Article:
There were 54 Princely State banks in 1950s! (The thinking to merge these banks started in 1951..)

As the 5 remaining State Associate banks are going to merge with parent SBI, the blog has been interested in knowing more about these banks. The blog has put up some posts as well: one, two, three.

However, this amazing chapter drawn from Second Volume of RBI History (1951-67) pretty much sums up how these banks became part of SBI. The thinking on this process started almost as early as 1951 (more on this later in the post).

Moreover, it is fascinating to know that RBI counted 54 such State banks in 1952:

There were, according to the Bank’s admittedly incomplete count, fifty-four ‘state-owned or controlled’ banks (hereafter referred to as state banks or state-associated banks) of various sizes in March 1952. In the changed political conditions, governments of states as they were constituted in independent India came to inherit the interests which the former princely states held in these institutions. State banks varied enormously in size, with the Bank of Baroda which was the largest of them all having, for instance, deposits running into several crores of rupees. At the other extreme, the aggregate deposits of the Bank of Barwani amounted to a princely sum of Rs 3,000.

Apart from deposit differences, these banking institutions differed widely:

The integration of the banking systems of the princely states merging into the Indian Union acquired importance soon after independence. Several of these states had banks associated with them which discharged important banking and treasury responsibilities on their behalf. One of them, the Hyderabad State Bank was earlier a bank of issue in the Nizam’s dominions. Many of the other banks too, were important in their own right or were the most significant local banking institutions in the areas where they operated.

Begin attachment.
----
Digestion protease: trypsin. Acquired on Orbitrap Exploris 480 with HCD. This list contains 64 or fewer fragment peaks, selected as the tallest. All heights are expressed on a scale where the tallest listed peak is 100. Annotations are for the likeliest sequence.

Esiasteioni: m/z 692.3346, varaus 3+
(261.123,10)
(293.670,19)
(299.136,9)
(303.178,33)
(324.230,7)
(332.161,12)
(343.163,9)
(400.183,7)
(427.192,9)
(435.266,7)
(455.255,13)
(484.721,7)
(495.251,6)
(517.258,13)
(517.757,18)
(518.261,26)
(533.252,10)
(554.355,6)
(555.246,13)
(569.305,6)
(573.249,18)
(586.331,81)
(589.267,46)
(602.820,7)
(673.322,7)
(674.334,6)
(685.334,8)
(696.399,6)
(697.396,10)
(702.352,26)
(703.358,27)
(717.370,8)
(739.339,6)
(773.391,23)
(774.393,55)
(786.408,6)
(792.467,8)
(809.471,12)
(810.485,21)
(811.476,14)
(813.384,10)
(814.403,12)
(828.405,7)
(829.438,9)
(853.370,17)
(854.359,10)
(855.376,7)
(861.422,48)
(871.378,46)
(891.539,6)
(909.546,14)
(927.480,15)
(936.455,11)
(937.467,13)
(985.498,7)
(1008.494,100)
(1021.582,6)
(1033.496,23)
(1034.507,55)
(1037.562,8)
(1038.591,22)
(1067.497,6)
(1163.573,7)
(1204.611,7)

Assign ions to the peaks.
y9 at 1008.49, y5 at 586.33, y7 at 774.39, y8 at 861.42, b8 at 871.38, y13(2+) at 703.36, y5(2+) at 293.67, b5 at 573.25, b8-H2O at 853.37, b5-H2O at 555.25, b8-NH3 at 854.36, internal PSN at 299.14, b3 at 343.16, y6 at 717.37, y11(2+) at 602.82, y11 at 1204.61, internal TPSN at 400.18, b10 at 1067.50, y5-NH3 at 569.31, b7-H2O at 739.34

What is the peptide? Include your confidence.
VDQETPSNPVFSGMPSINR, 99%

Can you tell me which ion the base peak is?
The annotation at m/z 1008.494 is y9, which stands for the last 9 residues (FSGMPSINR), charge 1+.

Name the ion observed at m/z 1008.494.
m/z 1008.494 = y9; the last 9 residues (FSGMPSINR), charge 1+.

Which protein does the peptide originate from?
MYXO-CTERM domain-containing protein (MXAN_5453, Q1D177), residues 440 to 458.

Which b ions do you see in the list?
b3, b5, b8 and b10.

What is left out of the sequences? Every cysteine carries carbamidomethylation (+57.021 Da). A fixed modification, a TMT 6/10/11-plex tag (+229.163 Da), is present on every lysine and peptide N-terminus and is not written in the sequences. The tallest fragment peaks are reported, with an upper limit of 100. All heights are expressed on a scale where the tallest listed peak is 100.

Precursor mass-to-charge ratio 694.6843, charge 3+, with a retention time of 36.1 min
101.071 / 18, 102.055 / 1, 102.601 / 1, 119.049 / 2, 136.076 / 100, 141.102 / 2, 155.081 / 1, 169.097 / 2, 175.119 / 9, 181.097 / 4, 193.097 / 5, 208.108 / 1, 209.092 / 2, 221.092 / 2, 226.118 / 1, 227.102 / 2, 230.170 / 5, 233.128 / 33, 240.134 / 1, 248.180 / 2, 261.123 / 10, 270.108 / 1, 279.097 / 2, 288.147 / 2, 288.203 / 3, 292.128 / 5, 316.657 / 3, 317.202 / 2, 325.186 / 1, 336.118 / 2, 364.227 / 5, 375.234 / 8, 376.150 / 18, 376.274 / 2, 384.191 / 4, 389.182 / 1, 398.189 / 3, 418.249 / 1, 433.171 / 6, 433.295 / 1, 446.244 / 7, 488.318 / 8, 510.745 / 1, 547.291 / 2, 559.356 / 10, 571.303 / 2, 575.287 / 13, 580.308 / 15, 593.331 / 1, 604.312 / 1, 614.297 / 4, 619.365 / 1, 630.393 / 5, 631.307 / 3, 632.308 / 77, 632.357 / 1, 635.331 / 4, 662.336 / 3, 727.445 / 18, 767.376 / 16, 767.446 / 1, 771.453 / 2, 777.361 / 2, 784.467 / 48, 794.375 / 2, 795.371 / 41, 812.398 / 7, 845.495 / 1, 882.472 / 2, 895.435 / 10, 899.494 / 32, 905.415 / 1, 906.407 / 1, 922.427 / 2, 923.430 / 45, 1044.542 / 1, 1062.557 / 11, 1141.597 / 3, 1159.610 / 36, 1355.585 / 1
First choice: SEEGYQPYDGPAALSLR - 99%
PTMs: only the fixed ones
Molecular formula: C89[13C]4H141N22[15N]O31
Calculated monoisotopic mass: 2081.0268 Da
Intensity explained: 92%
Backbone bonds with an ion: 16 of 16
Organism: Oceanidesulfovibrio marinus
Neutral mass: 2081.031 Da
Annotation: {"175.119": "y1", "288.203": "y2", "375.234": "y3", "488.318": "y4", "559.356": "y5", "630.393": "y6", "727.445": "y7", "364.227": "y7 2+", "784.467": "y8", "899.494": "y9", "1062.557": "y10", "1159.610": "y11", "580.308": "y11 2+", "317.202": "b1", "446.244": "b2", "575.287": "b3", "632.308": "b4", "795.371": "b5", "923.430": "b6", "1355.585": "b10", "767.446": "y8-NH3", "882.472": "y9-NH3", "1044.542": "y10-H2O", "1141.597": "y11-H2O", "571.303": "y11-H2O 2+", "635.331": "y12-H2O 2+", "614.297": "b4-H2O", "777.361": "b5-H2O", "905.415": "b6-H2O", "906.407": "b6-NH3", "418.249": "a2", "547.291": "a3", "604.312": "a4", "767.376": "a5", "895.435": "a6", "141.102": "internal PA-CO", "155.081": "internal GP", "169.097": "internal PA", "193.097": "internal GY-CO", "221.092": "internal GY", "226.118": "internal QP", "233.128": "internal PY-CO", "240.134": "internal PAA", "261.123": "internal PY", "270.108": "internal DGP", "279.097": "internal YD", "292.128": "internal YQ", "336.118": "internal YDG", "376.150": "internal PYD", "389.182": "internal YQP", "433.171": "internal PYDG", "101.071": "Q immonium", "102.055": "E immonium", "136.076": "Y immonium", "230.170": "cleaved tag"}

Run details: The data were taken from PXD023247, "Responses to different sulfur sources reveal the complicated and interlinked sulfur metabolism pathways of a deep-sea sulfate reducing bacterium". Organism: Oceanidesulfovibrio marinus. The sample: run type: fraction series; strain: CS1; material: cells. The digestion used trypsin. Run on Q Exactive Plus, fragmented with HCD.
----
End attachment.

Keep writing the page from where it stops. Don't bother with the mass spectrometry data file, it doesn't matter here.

Inevitably, given the diversity of circumstance, forms of ownership, and organization, relations and functional arrangements between governments of the princely states and their associated banks varied widely. Some of the former princely states owned banks which they ran as government departments, while others owned a major portion of the share capital in their ‘state’ banks.

In a few cases, state-associated banks were almost entirely privately-owned, in one case-that of the Krishna Ram Baldeo Bank, Gwalior-by the ruler himself. Some states had banking arrangements with commercial banks and conducted treasury work, either wholly or partly, through government departments. Diversity also marked the constitution of these enterprises. Some state banks were constituted by acts passed or promulgated locally while the Bank of Baroda, notably, was incorporated under the Companies Act of the Baroda state. At the other extreme, the Bank of Patiala was set up by a firman of the ruler while the Sri Ramchandra Laxman Bank, Dungarpur, which too did not have a written constitution, was probably set up on the basis of a verbal order of the ruler.

Setting a bank on just a firman or verbal order!

The chapter does not give names of all the 54 banks. However, one could draw some names from the chapter. The names and their locations are as follows:

 

The 7 State Associate Banks
1 State Bank of Hyderabad Hyderabad
2 State Bank of Patiala Patiala
3 State Bank of Travancore Travancore
4 State Bank of Bikaner and Jaipur Jaipur
5 State Bank of Mysore Mysore
6 State Bank of Indore Indore
7 State Bank of Saurashtra Saurashtra
1 Other State Banks
2 Krishna Ram Baldeo Bank Gwalior
3 Sri Ramchandra Laxman Bank Dungarpur